Democracy beyond ballots: Threats to secularism, socialism & federalism


Let me start with my favourite question. Why is it that, of the thirty/ forty nascent nations which emerged from the yoke of imperialism in  the first half of the twentieth century in Asia, Australasia, Africa and  South-America, India comprises the only country of its size and  diversity to have remained a vibrant functioning democracy, while innumerable contemporary wrecks and ruins of constitutionalism  litter the global landscape? 

No doubt the first answer is possibly sheer good luck. But a close  second is that while Gandhi and his atomic weapon of Ahimsa was  vital to attain independence, India has remained a functioning &  vibrant democracy because of Nehru as India’s first Prime Minister.  India was singularly fortunate in getting its sequencing right: Gandhi  first and Nehru later. 

Nehru, intuitively, typified and practiced Voltaire’s famous dictum  (also the essence of democracy) : “I disagree vehemently with you but  defend to death your right to disagree with me”. 

Three of the five tenets which he considered to be foundational to  India’s destiny remain a vital part of the less visible non-institutional  pillars of Indian democracy ( the other two being Parliamentary 

Democracy and non-alignment). They are Secularism, Socialism and  Federalism. 

SECULARISM has been the heart and soul of Indian democracy from its  inception, though it found express Constitutional expression much  later. There is no more diverse spot on earth than India: the world’s  largest democracy, the second most populous, the seventh largest in  terms of area and the fourth largest by national GDP measured on  purchasing power parity (PPP).  

Its diversity is manifested in 22 scheduled languages, over 700 mother  tongues, over 2000 dialects, the world’s largest population of 4  religions (Hindu, Sikh, Jain, and Parsi), the world’s second  largest population of Muslims, and a significant number of other  religious adherents. Every major racial grouping is present in India and it has thousands of bewildering rituals, foods, smells,  sounds, music in all forms, dances and so on.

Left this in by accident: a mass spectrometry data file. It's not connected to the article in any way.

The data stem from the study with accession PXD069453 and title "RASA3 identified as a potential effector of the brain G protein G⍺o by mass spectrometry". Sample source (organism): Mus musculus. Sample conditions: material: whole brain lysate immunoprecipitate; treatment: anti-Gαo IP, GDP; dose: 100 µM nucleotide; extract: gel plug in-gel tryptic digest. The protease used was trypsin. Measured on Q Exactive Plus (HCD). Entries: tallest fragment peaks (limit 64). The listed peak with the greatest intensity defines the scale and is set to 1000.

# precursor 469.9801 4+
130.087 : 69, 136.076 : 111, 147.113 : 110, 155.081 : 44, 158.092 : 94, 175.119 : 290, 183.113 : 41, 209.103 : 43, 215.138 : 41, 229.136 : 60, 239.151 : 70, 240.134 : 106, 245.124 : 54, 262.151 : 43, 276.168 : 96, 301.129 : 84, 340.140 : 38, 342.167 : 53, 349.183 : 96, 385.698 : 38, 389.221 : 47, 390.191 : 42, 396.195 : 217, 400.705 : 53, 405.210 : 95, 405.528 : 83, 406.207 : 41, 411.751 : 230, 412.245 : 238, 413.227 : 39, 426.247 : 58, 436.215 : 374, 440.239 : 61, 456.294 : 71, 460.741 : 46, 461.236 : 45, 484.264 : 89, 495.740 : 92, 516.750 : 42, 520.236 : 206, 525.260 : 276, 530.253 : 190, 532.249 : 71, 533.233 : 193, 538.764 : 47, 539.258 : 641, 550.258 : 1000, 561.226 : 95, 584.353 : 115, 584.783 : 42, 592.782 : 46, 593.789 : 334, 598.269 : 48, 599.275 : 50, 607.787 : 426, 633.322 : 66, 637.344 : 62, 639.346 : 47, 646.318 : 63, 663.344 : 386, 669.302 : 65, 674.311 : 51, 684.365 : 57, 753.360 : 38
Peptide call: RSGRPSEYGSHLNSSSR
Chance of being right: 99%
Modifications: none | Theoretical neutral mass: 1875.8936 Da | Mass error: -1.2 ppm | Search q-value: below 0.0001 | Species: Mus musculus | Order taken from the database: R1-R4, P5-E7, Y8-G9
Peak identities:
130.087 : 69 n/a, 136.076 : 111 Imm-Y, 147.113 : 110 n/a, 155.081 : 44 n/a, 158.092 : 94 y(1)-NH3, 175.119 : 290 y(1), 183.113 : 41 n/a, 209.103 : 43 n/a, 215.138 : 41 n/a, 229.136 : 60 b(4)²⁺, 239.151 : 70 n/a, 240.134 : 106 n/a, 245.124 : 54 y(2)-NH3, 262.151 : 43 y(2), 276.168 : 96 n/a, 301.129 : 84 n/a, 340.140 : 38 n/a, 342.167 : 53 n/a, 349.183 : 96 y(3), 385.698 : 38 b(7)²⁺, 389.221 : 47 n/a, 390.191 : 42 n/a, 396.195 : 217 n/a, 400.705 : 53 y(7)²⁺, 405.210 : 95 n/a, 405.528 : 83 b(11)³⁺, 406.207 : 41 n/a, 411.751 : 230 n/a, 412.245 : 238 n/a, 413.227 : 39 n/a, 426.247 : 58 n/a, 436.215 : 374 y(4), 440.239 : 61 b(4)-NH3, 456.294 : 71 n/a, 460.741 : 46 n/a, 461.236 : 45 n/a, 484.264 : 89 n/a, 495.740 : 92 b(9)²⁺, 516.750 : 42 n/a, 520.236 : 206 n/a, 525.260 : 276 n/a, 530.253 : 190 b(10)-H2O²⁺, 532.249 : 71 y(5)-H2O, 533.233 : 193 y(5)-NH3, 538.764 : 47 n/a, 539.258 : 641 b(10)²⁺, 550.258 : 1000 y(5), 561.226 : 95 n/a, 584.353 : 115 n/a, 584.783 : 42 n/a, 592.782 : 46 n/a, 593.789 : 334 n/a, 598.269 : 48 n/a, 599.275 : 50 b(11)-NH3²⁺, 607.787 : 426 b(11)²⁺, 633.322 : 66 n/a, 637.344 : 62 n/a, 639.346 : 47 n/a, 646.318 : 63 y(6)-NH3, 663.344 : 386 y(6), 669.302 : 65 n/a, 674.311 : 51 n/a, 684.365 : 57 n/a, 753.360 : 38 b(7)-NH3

With such pluralities, Secularism is a self-protective mechanism for  India. India has had a remarkable record of secular, non theocratic governance, but if truth be told, the more one lets go in  India, the more India binds and holds together. Conversely, the more one pulls or tries to bind or impose any uniform ethic, the more India  is likely to break apart. 

Secularism has been an effective vehicle to manage diversities. It has  generated a sense of reassurance and security to India’s multiple  diversities and provided a crucial underpinning for democracy. It is  meant and intended to convey part ownership of democracy. Without this sense of belonging to and ownership of democracy by each Aam  Admi, democracy cannot succeed.  

As usual, the threats are almost entirely from within. There is a  sinister and sustained attempt to impose a uniform ethic, to  paternalistically decide what a citizen can wear, sing and eat, how he  can behave, what he must think on certain occasions and what he  must say on others. Instead of celebrating diversity, we mourn it as the  biggest obstruction to nationalism.  

We distort the idea of India by redefining the India of our dreams as  the India of our demands. We live by a new ethic of suspicion and  distrust, of glee at the fellow citizen’s discomfiture and of fear of  speaking up in his favour when he is being tormented.  

FEDERALISM: A second non-institutional pillar of democracy is  federalism. It is vital for managing diversities. Federalism operates as  a safety valve for the three Ds—-dissent, discomfort and  dissatisfaction. It channels these three Ds into relatively manageable  outlets of constitutional structures, whether they are provincial  legislatures, district level autonomous councils or models of local  governance like Panchayati Raj. Indian federalism has quarantined  conflicts within states or sub-state units and thus successfully  prevented national conflagration.